“Come, let us go down and confuse their language so they will not understand each other”. (Genesis 11:7)
“And who is my neighbour?” (Luke 10:29)
“In front of the face, I always demand more of myself.” (Emanuel Levinas, Difficult Freedom: Essays on Judaism)
The “diversity” rhetoric of our times is a sad perversion of something sacred and beautiful. It became an encapsulation of the infinite under the pressure of different political/activist agendas. We transformed the encounter with other in a matter of supremacy, obeying to the new social and ethical commandments and transforming the transcendence of the other into something easy to reproduce, de define, to categorize. A lot of angry proclamations of our own revindications block the pathway to discover the other’s beauty. Our ugliness is imposed as beauty just because now we have access to different ways to dominate and control others. Under the pressure of some huge historical injustices done in the recent or distant past, the inherent revenge is covered by expressions such as “social justice”, “inclusion”, etc.. Our vices now must be proclaimed by others as universal virtues. The immanent and instantly social justice is a therapeutics for an identity that feeds from the others aggression. There is no responsibility, but only revendication. There is no forgiveness because no one wants to be vulnerable.
We are blocked in the prison of the surface. Surface of boxes, skins, carcases. The transcendence of the Other (God/other human being) is forbidden because we are systematic learned to admire the skin not the face of others. We like to think we are radicals, comparing with our past, but we forget to be radical comparing with our present. In a plethora of “diversity” rhetoric, we are destined to be clones of those who shout louder.
To be different is something marvellous. Because only the imagination of an almighty Creator designed us to be different. Every human utopia is doomed to have the serial reproduction of the same. Even when people continued to revolt against God, He chose to create a pathway to salvation through… diversity (of languages, nations). “Come, let us go down and confuse their language so they will not understand each other” (Genesis 11:7). And this was done looking for the purpose at the end of history: “The nations will walk by its light, and the kings of the earth will bring their splendour into it” (Revelation 21:24).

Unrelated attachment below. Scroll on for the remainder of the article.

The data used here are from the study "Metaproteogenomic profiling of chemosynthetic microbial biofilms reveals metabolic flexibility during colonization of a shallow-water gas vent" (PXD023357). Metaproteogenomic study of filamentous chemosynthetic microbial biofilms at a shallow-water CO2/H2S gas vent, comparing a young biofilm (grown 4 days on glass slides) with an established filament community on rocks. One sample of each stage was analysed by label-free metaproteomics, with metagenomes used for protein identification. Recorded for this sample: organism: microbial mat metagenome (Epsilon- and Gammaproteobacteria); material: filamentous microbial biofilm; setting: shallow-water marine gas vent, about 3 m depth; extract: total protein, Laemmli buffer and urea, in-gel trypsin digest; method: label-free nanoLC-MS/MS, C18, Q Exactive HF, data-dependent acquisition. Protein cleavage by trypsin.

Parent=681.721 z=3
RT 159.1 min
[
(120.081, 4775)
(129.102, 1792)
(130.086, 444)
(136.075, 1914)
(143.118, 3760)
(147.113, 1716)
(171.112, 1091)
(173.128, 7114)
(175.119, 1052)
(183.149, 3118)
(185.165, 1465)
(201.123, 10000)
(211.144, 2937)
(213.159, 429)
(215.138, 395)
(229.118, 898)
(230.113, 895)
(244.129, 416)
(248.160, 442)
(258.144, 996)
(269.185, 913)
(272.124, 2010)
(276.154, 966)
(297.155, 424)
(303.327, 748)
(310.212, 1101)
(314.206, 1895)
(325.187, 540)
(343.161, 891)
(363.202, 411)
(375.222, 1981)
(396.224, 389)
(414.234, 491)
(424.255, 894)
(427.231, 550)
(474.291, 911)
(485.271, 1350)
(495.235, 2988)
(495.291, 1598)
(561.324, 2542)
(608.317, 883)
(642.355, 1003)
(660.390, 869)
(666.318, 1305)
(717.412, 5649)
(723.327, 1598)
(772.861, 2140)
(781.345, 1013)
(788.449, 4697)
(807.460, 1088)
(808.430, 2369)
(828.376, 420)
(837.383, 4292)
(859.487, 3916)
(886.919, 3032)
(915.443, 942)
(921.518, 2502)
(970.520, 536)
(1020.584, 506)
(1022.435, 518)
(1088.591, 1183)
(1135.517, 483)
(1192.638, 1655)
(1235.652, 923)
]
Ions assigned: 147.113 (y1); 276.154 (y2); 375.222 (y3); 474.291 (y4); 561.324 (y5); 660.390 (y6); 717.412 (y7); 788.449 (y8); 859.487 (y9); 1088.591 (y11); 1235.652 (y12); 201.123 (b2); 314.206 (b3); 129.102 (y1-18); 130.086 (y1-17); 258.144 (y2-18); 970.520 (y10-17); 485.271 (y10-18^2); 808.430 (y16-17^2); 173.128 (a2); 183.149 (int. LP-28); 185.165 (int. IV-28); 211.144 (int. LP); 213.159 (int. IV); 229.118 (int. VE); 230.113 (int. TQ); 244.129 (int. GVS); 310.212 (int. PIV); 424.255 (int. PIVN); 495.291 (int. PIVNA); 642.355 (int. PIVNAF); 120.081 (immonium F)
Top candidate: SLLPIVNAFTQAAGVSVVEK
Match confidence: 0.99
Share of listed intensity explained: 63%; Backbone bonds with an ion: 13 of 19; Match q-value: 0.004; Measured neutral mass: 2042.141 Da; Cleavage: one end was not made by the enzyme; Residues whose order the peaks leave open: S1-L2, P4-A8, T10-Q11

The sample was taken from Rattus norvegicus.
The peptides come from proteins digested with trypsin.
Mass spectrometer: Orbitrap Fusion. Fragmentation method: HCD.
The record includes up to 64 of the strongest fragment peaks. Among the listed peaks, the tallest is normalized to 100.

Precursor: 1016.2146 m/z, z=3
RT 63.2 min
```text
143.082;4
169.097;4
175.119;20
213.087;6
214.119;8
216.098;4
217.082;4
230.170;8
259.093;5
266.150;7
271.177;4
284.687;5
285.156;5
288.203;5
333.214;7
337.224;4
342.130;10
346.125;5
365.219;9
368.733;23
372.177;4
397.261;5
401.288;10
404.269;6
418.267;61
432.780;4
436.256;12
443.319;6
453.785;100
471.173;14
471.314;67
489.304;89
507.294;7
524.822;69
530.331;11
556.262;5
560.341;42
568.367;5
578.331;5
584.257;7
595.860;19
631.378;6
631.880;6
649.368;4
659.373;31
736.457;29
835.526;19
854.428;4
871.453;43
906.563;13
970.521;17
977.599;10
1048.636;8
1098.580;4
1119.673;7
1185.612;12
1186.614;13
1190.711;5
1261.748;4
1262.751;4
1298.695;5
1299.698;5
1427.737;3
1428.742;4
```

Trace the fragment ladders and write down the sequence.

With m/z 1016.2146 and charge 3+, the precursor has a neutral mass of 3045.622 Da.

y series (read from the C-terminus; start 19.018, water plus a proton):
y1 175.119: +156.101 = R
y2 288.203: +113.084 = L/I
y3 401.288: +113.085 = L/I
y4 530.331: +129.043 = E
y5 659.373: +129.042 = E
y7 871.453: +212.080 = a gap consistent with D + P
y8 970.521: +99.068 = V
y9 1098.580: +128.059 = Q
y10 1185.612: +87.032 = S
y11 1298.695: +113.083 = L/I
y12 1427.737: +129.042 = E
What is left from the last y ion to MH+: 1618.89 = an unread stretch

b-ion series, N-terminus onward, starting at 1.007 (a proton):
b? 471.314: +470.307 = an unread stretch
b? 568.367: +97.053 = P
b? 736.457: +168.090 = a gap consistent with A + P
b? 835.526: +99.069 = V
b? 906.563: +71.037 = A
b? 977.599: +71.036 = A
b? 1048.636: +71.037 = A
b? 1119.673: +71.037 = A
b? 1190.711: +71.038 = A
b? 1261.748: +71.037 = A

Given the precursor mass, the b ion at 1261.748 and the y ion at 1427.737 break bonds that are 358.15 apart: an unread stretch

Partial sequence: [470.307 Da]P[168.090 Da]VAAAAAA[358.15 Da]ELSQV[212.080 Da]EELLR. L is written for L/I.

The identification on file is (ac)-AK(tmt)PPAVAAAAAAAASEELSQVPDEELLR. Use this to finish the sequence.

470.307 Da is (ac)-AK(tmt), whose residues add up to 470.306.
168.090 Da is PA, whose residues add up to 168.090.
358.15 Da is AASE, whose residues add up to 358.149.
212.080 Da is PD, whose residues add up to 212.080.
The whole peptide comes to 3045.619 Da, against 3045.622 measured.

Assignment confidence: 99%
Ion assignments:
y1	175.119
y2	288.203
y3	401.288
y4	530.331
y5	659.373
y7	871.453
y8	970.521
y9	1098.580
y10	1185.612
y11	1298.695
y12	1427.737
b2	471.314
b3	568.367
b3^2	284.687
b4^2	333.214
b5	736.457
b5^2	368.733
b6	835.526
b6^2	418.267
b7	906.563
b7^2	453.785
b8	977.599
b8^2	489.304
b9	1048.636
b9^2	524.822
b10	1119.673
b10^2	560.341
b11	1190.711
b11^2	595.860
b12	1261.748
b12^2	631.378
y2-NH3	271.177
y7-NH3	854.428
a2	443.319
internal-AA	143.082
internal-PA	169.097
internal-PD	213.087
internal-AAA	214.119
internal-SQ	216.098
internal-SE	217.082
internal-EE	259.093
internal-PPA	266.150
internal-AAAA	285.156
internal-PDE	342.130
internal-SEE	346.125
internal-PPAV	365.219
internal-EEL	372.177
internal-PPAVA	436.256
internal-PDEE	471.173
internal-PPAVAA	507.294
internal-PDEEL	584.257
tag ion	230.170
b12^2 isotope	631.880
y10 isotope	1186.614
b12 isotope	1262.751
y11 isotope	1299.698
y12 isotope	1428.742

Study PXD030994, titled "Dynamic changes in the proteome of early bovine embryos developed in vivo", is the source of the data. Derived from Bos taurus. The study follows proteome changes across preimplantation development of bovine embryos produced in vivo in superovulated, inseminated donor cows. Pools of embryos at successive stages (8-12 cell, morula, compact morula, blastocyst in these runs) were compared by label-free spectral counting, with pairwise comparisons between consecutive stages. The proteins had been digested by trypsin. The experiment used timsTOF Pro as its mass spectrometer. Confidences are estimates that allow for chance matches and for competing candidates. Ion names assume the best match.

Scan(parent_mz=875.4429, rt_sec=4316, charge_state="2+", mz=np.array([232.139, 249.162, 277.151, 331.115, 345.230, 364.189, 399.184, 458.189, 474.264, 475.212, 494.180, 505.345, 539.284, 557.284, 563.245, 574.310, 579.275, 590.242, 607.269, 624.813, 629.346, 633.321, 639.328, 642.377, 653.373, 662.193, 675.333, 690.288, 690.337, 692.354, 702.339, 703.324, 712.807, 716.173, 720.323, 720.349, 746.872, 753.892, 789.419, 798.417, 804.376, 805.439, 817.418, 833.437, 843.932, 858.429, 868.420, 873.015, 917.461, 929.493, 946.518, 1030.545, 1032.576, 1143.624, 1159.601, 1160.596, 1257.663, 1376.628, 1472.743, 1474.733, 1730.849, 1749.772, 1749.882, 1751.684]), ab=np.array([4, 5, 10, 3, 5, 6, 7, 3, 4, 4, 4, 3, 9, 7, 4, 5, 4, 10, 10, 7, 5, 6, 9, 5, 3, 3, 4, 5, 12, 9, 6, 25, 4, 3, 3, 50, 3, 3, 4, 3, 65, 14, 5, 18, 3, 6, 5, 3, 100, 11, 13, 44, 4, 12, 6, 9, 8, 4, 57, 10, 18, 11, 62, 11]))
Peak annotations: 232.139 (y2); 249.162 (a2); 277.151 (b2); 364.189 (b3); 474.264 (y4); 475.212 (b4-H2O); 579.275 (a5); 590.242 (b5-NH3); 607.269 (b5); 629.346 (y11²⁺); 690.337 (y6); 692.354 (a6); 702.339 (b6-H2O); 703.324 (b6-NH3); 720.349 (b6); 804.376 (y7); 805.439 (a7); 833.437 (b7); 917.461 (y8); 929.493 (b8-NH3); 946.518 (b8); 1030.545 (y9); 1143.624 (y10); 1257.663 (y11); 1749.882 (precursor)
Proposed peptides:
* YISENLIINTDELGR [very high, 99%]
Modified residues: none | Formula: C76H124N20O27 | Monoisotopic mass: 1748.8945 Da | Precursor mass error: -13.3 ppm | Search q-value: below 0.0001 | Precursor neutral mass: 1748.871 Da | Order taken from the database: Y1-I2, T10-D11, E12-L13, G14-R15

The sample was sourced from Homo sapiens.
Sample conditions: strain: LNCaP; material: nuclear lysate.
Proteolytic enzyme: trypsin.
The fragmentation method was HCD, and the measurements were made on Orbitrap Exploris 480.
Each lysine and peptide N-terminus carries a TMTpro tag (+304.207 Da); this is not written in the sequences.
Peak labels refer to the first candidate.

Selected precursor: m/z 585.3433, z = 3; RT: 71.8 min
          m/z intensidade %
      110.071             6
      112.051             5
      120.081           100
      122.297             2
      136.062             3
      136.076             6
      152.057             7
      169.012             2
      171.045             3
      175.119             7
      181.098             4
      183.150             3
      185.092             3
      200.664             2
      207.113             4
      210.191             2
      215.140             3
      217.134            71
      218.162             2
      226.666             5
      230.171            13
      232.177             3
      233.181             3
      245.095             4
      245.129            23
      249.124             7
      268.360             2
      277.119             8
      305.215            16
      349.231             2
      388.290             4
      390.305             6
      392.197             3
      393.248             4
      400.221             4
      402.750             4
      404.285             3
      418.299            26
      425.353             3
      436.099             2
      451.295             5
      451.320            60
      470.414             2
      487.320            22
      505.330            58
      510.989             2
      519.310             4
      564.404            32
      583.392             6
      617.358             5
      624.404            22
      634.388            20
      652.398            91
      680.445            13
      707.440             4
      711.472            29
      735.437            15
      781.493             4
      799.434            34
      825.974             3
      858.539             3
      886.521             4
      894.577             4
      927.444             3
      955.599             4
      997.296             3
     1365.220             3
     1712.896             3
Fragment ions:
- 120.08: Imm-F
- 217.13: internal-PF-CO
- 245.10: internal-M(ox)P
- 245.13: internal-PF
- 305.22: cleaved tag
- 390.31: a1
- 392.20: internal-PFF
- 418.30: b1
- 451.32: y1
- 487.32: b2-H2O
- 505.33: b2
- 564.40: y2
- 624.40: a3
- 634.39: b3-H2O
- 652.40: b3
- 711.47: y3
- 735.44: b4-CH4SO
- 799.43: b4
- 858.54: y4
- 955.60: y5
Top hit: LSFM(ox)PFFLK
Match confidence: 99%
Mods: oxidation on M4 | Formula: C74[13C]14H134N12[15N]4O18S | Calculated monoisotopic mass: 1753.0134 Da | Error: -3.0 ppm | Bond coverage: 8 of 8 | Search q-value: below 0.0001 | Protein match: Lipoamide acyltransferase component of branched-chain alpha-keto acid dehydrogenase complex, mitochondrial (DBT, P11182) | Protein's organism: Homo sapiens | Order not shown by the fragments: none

Our biggest problem to understand the diversity of each other is expressed in the question of an expert in religion and human rights: “And who is my neighbour?” (Luke 10:29). We see ourselves as the centre of the question and exploration of others. The answer is totally vindicative: “Which of these three do you think was a neighbour to the man who fell into the hands of robbers?” (Luke 10:36, my emphasis). The problem is not who is my neighbour but whom I am his/her neighbour.
To understand all of these we have to stop looking each other through the egalitarian lens of human relations (reminiscences of the judicial Protestant theology). The asymmetrical and non-reciprocal relation is paradoxically the healthiest way to discover and delight the diversity of the other. Here are some quotes from Emmanuel Levinas, one my favourite philosophers (Totality and Infinity. An Essay of Exteriority, Translated by Alphonso Lingis, Duquesne University Press, Pittsburgh, Pennsylvania, 1969):
The face is a living presence; it is expression. . . . The face speaks. (66)
What we call the face is precisely this exceptional presentation of self by self. (202)
Expression, or the face, overflows images. (297)
The way in which the other presents himself, exceeding the idea of the other in me, we here name face. . . . The face of the Other at each moment destroys and overflows the plastic image it leaves me, the idea existing to my own measure. . . . It expresses itself. (50-51)
. . . the face is present in its refusal to be contained. (194)
The face resists possession, resists my powers. (197)
. . . the face speaks to me and thereby invites me to a relation . . . (198)
[T]he face [is] a source from which all meaning appears. (297)
The face opens the primordial discourse whose first word is obligation. (201)
[T]he Other faces me and puts me in question and obliges me. (207)
The being that expresses itself imposes itself, but does so precisely by appealing to me with its destitution and nudity–its hunger–without my being able to be deaf to that appeal. (200)
. . . the face presents itself, and demands justice. (294)
In the face the Other expresses his eminence, the dimension of height and divinity from which he descends. (262)
[T]he Other manifests itself by the absolute resistance of its defenceless eyes. . . . The infinite in the face . . . brings into question my freedom, which is discovered to be murderous and usurpatory. (Difficult Freedom: Essays on Judaism, p. 294)